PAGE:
If you can’t sell it on eBay, throw it away. Anything you pull out of a crevice that you haven’t used in the past three months, throw it out. You don’t need it. You will never need it but on the off chance you do, you will be able to buy a new one once you are settled. If you’re moving a three-year-old Swiffer, you don’t understand life.
For the first time in my life I am very much aware of how much stuff I accumulate and I actively try to work against that force.
Within the first hour of meeting each other, sparks starting flying like it was an electrical fire. We had enough chemistry to form a covalent bond.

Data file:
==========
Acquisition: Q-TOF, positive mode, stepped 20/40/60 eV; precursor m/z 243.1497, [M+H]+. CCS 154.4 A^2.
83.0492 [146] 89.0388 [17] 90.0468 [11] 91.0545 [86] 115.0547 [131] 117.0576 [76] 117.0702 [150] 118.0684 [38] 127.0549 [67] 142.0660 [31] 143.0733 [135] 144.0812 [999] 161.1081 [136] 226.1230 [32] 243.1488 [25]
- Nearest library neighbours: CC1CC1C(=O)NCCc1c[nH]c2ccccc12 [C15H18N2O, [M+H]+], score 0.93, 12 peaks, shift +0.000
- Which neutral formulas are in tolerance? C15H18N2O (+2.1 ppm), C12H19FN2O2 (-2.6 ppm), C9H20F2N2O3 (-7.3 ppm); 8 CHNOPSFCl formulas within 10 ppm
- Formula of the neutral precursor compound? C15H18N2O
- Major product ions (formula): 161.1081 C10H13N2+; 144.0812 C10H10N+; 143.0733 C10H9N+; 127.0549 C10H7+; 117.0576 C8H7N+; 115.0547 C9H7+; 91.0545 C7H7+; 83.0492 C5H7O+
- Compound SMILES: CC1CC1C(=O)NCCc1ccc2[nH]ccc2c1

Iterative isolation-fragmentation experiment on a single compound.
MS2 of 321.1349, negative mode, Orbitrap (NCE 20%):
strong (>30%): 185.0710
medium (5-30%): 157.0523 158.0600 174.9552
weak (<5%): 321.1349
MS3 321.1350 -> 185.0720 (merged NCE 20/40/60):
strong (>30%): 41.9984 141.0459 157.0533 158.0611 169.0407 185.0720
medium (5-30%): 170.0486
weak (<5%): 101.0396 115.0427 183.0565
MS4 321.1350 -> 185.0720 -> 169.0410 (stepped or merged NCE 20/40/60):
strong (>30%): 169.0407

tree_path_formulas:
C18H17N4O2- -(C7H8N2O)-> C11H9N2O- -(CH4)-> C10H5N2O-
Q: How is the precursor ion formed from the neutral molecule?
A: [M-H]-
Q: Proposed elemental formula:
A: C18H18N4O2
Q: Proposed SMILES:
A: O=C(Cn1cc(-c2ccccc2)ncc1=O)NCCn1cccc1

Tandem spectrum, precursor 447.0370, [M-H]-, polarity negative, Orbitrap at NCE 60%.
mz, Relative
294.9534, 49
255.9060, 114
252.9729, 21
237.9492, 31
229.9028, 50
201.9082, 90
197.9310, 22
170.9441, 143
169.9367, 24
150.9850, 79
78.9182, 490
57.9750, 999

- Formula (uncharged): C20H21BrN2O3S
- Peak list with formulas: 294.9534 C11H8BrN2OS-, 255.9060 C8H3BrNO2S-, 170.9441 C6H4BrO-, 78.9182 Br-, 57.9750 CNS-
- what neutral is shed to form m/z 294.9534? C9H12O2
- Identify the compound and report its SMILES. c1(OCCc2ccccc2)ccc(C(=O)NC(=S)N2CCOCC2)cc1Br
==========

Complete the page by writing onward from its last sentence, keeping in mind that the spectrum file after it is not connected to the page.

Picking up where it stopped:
I’m sharing the things that I’ve learned throughout this process because I wish someone had been there to teach me these things beforehand, and perhaps this can act as a guide for the next time you find yourself building a new nest.
1. Moving Trucks are Expensive
Have three “going away parties” that basically consist of meeting random groups of friends for appetizers.
San Francisco, I have loved you long and I have loved you well, but the time has finally come for us to part ways.
In college, I always knew that real life would start later. Real life—of course—means having your Bachelor’s degree, getting a “real-people job,” and living in your own place.
The north country. Minnesota is a stunning place, and there aren’t many other places that look like it.
Your hometown is many things and you love all of them. It’s a place where you feel safe and spend time with loved ones. But that is exactly why you should leave.